This paper examines how the Akaike information criterion can be used to evaluate candidates for models of offender behavior, and how multimodel interference can be used to combine estimates obtained from different models.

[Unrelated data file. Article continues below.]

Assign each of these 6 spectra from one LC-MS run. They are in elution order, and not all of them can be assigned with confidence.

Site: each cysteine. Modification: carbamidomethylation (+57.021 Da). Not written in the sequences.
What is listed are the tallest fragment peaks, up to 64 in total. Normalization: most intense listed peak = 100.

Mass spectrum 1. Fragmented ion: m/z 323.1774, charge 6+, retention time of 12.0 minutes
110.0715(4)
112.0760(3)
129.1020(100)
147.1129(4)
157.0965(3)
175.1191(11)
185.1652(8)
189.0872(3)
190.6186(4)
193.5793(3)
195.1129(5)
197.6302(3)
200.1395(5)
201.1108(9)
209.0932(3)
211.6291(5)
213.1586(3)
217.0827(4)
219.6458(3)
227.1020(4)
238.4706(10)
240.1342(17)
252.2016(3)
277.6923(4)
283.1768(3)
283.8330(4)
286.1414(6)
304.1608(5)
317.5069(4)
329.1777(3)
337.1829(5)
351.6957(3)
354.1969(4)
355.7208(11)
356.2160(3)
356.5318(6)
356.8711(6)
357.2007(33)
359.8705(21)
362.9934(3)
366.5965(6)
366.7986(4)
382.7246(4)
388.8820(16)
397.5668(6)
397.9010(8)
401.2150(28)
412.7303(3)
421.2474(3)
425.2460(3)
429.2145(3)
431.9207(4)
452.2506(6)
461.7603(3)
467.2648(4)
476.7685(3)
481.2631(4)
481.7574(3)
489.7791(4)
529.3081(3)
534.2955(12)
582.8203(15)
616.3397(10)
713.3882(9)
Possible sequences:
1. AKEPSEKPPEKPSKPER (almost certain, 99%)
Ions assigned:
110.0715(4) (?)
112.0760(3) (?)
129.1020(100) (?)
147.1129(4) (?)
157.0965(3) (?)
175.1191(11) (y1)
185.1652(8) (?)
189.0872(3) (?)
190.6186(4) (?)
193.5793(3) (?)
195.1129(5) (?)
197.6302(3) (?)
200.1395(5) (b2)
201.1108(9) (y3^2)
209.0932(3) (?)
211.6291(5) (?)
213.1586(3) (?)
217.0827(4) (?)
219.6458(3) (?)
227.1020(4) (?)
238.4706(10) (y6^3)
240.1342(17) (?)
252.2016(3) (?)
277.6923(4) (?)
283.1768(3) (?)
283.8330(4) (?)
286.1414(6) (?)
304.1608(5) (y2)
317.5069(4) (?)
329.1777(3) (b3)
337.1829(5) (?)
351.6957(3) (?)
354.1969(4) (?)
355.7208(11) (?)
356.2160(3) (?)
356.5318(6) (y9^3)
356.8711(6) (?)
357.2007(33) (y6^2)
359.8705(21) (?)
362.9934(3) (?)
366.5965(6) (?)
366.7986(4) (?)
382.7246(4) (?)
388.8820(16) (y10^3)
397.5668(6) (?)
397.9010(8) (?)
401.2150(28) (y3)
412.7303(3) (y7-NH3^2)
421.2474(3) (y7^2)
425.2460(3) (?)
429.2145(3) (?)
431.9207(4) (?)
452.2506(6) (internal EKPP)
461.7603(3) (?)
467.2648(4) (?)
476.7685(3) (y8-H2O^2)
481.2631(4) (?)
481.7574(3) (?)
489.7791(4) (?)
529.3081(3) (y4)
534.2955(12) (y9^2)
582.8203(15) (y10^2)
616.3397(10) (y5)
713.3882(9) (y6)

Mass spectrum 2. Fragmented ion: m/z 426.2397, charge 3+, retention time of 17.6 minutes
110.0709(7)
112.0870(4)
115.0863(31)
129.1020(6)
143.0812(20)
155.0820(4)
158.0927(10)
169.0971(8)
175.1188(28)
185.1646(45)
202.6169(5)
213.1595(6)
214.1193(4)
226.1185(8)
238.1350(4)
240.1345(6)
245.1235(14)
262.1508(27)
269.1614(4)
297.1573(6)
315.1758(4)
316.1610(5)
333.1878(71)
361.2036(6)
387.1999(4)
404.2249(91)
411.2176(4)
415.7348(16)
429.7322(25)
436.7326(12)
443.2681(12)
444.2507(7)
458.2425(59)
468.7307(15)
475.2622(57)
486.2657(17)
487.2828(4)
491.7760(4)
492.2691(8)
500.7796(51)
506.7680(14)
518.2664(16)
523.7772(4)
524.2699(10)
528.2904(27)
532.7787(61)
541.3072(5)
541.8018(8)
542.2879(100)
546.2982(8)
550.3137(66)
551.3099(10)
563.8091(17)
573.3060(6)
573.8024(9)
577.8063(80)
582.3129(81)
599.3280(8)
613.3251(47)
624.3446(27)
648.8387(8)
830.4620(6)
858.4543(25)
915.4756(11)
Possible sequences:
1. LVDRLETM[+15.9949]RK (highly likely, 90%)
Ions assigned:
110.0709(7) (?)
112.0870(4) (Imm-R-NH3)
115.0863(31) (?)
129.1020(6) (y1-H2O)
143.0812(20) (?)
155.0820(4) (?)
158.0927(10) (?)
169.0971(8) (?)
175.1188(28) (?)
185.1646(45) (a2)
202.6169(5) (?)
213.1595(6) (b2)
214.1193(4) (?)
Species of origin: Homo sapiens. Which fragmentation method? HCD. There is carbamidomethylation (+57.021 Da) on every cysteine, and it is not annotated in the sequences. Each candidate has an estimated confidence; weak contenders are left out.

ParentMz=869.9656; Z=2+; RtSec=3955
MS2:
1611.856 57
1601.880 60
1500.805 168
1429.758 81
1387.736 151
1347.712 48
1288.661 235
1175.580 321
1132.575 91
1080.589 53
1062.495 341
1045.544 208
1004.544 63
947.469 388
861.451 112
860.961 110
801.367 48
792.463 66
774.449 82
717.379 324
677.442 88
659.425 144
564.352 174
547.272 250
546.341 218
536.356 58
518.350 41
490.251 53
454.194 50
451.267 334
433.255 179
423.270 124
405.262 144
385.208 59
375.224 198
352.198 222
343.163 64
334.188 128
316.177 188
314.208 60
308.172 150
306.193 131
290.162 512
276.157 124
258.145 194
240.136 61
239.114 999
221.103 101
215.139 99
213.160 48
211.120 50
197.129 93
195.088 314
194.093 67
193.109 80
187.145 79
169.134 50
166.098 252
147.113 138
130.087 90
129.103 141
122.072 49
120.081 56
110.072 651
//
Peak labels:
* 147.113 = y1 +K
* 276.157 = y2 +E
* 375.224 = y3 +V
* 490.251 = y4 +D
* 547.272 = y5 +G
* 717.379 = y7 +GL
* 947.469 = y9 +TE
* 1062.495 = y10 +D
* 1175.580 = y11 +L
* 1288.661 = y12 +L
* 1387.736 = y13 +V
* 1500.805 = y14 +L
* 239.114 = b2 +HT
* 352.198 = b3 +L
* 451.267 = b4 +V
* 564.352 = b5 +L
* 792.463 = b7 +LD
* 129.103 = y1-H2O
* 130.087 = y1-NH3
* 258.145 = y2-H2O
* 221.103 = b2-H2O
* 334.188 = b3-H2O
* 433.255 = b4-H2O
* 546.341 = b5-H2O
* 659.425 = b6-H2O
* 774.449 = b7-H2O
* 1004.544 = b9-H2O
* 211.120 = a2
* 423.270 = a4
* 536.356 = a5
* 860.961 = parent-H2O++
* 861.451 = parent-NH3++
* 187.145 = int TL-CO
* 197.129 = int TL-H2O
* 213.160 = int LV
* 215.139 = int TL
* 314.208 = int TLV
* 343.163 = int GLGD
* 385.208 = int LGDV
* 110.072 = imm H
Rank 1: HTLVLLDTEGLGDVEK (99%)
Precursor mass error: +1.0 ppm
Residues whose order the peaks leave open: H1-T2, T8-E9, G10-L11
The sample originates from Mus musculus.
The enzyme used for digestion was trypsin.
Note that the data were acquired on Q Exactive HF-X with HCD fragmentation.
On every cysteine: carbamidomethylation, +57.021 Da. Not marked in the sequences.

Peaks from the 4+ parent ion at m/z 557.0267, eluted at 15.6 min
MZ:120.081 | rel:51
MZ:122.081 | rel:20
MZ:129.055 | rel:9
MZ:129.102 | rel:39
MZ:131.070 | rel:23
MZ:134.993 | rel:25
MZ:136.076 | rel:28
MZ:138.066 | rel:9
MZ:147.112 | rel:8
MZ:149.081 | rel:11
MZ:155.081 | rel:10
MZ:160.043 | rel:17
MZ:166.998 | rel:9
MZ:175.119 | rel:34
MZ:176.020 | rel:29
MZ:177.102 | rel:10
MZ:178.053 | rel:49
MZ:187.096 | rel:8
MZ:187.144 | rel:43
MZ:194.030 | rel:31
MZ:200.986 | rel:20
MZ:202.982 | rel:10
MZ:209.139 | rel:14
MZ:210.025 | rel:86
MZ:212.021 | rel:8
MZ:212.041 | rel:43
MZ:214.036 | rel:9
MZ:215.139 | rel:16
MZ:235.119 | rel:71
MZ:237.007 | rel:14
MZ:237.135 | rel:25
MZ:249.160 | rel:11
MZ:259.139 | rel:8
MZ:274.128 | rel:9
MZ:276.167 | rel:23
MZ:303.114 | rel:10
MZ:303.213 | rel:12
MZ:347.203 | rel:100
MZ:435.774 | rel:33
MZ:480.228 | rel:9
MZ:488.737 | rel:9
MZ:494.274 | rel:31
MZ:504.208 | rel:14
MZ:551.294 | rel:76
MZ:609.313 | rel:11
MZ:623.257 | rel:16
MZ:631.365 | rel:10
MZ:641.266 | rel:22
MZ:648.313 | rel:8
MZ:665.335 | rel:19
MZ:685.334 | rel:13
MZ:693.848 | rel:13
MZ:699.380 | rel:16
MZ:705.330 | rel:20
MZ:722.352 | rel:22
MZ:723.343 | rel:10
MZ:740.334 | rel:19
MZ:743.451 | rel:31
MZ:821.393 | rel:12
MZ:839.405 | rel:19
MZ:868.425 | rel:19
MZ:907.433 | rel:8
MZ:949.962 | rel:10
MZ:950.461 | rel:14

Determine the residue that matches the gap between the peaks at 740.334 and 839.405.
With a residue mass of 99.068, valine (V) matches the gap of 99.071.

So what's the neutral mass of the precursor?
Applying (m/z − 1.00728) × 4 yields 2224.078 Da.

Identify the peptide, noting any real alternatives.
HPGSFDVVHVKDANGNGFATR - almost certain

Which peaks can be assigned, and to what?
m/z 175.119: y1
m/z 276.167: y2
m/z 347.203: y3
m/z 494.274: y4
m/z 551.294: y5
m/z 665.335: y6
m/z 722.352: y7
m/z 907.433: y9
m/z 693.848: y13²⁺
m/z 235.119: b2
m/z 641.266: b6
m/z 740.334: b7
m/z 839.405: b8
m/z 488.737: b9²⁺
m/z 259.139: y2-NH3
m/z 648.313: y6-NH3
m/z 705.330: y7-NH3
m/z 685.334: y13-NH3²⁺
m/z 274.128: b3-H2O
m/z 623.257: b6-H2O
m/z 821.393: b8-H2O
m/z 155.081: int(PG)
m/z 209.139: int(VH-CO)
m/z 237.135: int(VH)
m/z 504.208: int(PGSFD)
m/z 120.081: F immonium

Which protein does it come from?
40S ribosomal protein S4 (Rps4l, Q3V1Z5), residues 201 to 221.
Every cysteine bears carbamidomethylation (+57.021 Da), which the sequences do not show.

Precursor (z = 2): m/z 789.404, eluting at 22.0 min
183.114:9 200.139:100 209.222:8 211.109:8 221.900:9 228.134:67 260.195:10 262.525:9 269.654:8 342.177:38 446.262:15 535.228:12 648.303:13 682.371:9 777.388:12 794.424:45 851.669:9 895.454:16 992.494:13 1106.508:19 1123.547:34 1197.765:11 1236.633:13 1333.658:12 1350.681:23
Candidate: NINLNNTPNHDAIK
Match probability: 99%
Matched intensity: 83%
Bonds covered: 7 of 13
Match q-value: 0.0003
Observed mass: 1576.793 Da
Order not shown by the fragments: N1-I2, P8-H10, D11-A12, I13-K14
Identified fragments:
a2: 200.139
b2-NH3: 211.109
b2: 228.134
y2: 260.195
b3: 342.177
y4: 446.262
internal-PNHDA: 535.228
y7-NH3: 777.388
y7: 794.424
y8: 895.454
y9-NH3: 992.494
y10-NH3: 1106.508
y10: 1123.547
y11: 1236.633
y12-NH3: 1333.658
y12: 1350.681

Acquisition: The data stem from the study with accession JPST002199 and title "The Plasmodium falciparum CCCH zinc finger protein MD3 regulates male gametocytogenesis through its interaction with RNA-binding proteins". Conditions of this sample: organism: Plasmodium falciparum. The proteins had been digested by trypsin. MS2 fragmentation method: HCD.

In this paper, the author briefly reviews his research team’s geographic profiling method, which is based on the Akaike information criterion; it introduces the relevant mathematical theory of model selection and multimodel interference, then illustrates those ideas by applying them to a series of convenience store robberies in Baltimore County, Maryland. The author discusses the primary question of geographic profiling, given the locations of a series of crimes committed by a single serial criminal, to estimate the location of that offender’s anchor point. The author also reviews several other approaches which have been developed to solve the problem, including a method using Bayesian interference to produce estimates of the offender’s anchor point but suggests that the Bayesian approach can only be as accurate as the underlying models of offender behavior. The research described in this paper pursued the use of model selection and multimodel interference based on the Akaike information criterion as a basis for comparing and evaluating models for offender behavior. The author concludes that the technique presented can be used to compare and evaluate models of offender behavior against one another, and can also be used to draw inferences from multiple models in a reasonable fashion for data taken from a real crime series. The author also notes that although the methods presented allow the comparison and evaluation of models, they do not specify a way to craft or create those models.